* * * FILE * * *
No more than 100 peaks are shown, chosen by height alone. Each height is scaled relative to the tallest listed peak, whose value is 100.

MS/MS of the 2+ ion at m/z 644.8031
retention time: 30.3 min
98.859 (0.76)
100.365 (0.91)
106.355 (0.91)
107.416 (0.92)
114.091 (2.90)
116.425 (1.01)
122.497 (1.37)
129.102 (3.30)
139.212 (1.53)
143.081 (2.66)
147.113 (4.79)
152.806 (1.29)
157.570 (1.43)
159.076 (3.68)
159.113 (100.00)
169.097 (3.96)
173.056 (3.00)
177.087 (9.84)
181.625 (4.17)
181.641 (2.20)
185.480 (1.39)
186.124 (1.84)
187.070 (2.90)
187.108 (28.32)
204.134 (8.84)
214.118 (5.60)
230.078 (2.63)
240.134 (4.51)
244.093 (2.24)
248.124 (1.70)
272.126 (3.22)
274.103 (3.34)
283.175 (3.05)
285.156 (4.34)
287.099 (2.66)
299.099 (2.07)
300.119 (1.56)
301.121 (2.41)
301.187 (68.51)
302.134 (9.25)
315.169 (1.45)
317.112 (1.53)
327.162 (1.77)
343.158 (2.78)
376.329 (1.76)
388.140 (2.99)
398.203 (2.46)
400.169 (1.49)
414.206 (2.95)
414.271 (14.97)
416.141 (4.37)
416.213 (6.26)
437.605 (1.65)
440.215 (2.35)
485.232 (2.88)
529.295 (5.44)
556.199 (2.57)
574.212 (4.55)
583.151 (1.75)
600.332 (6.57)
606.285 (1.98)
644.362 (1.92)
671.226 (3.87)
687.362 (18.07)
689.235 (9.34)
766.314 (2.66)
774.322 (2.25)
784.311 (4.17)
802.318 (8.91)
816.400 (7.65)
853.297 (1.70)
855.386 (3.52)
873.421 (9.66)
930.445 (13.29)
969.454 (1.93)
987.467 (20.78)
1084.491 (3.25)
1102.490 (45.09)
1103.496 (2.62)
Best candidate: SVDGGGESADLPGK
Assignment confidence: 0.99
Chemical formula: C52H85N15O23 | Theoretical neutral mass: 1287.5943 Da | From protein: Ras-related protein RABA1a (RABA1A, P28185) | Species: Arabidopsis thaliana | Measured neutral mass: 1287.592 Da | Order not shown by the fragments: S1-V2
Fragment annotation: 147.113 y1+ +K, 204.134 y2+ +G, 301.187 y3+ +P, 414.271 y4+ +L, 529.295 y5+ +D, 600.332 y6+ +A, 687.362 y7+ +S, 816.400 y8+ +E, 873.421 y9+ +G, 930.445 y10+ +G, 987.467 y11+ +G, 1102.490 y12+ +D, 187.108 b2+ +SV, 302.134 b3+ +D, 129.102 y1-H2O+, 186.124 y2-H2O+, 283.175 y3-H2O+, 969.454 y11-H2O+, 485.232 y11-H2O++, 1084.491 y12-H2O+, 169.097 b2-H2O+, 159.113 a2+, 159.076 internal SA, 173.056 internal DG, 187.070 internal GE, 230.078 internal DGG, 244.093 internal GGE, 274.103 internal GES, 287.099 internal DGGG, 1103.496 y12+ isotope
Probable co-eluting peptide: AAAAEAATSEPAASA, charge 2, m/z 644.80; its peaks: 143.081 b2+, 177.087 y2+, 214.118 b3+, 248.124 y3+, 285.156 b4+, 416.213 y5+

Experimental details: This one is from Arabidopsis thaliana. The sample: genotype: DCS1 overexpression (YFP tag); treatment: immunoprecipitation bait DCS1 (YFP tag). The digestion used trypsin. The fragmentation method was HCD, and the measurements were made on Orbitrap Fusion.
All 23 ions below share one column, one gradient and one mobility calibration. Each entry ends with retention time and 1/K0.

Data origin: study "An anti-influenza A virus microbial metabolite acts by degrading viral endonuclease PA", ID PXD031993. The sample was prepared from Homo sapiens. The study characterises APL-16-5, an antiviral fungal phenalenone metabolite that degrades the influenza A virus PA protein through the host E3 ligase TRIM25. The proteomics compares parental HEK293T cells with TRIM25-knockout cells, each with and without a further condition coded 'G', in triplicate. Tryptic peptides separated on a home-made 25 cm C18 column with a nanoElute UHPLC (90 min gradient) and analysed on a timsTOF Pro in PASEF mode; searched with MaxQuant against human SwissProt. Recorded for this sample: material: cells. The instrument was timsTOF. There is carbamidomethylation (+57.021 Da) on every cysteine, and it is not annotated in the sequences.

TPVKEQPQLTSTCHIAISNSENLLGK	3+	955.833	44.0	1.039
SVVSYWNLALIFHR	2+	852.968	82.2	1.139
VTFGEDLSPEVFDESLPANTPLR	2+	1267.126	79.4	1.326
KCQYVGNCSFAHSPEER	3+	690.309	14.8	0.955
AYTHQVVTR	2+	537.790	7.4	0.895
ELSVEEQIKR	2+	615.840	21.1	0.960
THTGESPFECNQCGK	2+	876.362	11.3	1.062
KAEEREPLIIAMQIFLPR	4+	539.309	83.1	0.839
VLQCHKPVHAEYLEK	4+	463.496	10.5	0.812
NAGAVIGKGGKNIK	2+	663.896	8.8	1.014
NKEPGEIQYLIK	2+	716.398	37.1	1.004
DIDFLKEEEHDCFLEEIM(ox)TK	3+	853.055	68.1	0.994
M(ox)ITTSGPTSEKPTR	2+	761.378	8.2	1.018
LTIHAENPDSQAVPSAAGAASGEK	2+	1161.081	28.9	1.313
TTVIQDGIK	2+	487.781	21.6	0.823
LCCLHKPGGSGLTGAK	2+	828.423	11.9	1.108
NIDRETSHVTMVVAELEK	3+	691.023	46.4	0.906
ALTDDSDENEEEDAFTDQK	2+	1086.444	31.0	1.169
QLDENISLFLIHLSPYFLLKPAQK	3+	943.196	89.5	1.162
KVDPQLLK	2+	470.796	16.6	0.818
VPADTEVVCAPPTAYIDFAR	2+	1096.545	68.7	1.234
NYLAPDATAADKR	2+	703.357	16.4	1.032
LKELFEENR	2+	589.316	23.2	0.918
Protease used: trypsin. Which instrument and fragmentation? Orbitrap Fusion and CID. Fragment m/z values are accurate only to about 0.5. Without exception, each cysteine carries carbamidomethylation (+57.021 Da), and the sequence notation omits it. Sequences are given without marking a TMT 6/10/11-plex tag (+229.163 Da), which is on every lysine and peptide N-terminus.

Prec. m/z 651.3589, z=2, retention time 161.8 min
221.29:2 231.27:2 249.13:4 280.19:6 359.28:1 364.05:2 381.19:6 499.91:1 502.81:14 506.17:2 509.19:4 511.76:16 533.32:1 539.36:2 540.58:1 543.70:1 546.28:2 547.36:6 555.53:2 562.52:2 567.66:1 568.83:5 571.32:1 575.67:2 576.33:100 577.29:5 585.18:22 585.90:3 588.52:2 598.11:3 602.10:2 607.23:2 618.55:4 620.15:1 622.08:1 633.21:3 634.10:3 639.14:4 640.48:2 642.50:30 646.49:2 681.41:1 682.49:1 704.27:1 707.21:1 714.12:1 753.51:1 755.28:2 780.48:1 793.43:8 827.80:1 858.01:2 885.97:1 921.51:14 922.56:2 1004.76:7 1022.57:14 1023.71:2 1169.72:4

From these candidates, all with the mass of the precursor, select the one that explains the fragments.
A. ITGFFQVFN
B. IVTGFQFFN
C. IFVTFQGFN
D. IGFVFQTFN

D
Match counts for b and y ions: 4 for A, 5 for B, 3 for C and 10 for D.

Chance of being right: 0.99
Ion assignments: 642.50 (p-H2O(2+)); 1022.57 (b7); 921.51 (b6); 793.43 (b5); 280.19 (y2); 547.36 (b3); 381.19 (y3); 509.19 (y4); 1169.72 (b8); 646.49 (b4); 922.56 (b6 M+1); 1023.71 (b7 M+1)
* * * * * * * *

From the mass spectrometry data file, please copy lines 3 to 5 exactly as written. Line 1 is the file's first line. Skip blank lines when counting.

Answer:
retention time: 30.3 min
98.859 (0.76)
100.365 (0.91)